Issues concerning libraries and the law - with latitude to discuss any other interesting issues Note: Not legal advice - just a dangerous mix of thoughts and information. Brought to you by Mary Minow, J.D., A.M.L.S. [California, U.S.] and Peter Hirtle, M.A., M.L.S. Follow us on twitter @librarylaw
Minow: Jo, some publishers tell me that if a library consortium buys an ebook, the publisher makes one sale instead of, say 100. Do you agree?
Budler: Well, no, that is not how we have seen it work here in Kansas with our statewide consortium. While we have access to Britannica's E-STAX collection through our membership in the Enki Library, we also purchased this collection with unlimited simultaneous usage to support our Guys Read program. The goal of this program is to encourage young males to read. We know that they are more inclined to enjoy non-fiction titles so we began looking for authoritative, enjoyable titles for pre-school and elementary readers and found that the Britannica E-STAX met the bill. We purchased enough titles to permit unlimited simultaneous usage for all Kansans.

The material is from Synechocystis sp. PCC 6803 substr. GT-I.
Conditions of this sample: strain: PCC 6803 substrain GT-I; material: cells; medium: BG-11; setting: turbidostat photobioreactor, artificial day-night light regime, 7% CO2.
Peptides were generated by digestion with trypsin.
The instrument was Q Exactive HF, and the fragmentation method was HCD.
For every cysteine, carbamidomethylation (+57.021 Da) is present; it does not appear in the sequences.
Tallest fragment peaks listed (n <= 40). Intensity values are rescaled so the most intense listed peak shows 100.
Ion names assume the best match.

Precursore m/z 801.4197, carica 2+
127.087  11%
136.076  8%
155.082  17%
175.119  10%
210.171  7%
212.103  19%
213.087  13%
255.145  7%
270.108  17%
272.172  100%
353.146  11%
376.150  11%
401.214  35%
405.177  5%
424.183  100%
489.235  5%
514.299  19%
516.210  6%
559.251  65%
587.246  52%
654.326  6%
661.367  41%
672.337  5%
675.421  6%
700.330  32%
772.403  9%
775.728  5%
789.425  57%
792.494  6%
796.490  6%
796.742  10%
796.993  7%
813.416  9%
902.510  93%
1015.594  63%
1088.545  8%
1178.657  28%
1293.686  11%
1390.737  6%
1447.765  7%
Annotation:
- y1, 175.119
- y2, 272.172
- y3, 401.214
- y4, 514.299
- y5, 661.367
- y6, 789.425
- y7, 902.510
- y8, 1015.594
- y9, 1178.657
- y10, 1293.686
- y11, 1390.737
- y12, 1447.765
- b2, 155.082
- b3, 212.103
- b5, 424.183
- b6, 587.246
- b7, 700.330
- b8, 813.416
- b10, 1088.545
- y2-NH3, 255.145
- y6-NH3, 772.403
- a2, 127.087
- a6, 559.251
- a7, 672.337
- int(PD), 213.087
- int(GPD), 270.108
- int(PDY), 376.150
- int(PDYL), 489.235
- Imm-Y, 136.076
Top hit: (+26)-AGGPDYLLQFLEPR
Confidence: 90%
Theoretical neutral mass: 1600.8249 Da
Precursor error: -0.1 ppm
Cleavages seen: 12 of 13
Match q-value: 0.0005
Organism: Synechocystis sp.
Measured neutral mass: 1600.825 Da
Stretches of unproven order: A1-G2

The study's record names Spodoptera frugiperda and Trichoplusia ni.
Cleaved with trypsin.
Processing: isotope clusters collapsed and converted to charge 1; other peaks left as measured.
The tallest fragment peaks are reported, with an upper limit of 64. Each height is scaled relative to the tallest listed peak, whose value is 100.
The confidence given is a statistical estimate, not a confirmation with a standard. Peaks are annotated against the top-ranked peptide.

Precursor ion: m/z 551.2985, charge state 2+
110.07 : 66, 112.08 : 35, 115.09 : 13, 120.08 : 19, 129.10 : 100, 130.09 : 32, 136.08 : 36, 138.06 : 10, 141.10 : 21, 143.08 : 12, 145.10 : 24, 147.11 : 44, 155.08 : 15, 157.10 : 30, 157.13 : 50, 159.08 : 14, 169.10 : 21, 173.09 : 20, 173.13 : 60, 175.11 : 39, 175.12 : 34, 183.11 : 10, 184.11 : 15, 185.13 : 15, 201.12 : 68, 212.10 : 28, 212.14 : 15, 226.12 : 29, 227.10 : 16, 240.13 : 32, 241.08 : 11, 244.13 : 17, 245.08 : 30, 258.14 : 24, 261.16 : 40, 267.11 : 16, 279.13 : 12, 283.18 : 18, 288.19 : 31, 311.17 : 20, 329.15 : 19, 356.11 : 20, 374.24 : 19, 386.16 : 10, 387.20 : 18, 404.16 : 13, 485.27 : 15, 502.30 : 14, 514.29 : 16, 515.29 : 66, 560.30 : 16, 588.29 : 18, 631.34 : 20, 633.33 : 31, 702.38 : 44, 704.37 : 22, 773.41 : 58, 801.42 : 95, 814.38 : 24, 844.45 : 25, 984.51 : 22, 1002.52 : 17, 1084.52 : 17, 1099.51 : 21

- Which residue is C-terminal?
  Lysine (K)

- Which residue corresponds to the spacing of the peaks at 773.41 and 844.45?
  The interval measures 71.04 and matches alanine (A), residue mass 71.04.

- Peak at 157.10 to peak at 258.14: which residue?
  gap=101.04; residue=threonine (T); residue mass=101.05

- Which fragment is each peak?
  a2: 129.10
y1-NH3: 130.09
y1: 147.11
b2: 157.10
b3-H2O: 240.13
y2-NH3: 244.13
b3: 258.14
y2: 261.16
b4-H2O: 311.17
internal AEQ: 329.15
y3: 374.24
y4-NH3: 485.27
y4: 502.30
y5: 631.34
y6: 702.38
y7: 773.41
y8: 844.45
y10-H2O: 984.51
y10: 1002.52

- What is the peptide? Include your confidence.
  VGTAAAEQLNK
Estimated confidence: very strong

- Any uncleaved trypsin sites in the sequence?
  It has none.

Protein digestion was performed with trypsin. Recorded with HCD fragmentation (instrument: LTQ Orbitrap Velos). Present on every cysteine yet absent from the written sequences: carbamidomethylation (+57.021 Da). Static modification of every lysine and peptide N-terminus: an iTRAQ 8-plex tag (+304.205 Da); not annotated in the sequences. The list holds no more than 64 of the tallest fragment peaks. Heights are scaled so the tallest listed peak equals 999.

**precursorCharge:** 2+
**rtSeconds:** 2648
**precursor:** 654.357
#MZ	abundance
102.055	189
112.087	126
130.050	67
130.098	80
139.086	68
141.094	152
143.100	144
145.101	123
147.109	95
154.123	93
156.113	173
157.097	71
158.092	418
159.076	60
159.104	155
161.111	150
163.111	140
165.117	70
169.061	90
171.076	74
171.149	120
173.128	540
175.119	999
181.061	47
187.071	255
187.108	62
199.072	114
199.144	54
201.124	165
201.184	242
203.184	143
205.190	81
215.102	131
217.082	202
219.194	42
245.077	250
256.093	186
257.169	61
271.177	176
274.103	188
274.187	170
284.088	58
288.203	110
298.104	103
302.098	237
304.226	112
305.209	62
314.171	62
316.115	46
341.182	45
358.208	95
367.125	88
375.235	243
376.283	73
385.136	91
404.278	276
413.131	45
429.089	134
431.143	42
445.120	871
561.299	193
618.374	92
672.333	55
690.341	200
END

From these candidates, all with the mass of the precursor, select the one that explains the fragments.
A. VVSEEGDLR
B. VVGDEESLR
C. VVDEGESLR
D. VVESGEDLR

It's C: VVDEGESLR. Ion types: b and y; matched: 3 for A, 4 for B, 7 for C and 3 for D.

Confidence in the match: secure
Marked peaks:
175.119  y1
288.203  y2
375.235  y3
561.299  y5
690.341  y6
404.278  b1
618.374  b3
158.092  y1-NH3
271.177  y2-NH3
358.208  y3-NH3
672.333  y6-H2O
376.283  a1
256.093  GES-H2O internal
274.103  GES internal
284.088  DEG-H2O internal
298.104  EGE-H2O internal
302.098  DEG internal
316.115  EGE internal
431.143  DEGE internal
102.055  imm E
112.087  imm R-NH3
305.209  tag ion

Minow: What about the converse? If you already had a maximum-access (unlimited number of users can access at the same time) license, would you ever still buy a copy of the ebook?
Budler: Yes, we would still buy a copy of the ebook to allow discovery via Enki library. Our unlimited simultaneous usage is via Britannica's platform. Discovery may take place in our online catalog; readers will be directed to multiple sources.
It is our feeling that the more places we have the content exposed, the more available it is to our readers. That is what this is all about: making reliable reading material available to our residents. Buying an extra copy of the book and placing it in Enki gives our readers more access and we are happy to do this.
When I give intellectual freedom talks to library groups, I often mention a real heroine, Zoia Horn. Zoia is best known for her refusal to testify against members of the Harrisburg Seven during the Viet Nam War. She was warned that she faced jail time if she refused, and the then 53 year old “proper” librarian went to jail for the rest of the trial (almost three weeks). She gave me great encouragement over the years, and inspired legions of librarians who ask themselves, “would I put myself on the line for what I believe in?” Zoia died on Saturday, at home.